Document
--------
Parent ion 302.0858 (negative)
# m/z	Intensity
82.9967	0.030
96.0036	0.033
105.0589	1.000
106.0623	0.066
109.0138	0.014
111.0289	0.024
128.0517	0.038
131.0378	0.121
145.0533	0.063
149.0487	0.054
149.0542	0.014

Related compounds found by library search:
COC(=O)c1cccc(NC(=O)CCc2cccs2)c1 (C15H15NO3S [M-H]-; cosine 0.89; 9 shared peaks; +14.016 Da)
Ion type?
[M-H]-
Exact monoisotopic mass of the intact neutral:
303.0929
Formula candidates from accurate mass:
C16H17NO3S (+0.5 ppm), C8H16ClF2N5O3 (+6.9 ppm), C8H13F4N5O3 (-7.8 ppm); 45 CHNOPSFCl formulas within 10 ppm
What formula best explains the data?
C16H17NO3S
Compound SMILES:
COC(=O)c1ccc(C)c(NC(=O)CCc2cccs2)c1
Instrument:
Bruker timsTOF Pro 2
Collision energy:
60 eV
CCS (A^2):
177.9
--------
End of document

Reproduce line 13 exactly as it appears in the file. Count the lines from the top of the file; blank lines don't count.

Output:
149.0542	0.014